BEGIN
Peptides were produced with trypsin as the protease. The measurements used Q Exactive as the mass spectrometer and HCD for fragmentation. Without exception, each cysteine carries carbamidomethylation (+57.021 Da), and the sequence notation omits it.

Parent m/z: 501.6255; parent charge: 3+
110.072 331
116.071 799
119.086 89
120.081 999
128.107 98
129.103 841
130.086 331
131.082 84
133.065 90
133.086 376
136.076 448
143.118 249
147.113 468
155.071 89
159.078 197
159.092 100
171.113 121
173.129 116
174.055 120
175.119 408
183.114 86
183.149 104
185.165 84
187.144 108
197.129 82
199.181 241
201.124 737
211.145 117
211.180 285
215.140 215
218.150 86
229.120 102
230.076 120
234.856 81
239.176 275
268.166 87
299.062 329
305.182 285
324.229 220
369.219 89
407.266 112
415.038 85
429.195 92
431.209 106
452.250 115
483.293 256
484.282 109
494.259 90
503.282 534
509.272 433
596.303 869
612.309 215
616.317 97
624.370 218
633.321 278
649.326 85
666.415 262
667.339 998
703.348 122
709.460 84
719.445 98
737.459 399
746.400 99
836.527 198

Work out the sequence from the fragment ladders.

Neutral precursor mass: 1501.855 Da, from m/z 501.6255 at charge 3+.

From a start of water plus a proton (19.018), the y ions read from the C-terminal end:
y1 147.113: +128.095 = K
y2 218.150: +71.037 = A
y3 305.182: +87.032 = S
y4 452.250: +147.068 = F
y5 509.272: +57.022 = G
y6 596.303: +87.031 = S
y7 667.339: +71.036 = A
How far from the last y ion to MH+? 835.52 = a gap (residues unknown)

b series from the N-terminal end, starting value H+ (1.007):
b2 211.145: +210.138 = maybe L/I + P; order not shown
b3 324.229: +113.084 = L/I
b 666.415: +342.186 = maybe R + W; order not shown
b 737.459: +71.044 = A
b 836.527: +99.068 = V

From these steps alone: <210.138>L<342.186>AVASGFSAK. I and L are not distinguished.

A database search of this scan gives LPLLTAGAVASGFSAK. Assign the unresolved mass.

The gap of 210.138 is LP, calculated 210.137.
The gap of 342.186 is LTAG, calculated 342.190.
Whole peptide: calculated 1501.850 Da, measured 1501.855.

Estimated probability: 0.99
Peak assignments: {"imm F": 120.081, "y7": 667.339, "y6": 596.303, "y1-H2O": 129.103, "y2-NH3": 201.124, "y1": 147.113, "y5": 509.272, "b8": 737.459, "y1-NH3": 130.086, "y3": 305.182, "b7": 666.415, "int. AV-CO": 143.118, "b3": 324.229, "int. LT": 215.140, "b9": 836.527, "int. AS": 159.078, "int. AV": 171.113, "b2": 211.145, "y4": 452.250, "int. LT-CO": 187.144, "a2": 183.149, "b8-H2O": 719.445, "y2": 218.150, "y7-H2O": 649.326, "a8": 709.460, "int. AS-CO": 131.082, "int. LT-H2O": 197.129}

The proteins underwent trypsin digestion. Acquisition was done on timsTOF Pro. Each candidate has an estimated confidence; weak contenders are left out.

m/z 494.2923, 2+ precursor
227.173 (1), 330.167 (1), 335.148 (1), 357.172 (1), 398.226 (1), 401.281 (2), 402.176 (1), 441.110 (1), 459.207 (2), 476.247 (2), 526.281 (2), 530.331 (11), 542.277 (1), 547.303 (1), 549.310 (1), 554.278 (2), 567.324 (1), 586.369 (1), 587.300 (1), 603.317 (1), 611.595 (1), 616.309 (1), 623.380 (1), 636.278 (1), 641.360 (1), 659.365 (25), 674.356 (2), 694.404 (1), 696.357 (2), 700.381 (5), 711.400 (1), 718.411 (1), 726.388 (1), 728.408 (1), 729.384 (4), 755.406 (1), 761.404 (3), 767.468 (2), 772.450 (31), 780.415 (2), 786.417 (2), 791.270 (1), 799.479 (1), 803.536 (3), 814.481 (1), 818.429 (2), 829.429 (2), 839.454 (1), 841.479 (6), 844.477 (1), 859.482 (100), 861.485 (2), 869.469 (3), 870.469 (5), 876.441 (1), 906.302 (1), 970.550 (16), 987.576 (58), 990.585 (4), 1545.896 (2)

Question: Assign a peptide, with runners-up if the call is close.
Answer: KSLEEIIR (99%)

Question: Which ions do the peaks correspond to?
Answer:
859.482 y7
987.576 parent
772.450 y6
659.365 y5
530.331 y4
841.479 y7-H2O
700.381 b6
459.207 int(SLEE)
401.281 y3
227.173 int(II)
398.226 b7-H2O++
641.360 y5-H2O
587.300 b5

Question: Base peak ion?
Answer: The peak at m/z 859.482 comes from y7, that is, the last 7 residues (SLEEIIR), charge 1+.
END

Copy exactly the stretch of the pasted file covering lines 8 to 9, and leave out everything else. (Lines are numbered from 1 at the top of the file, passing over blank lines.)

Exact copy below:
129.103 841
130.086 331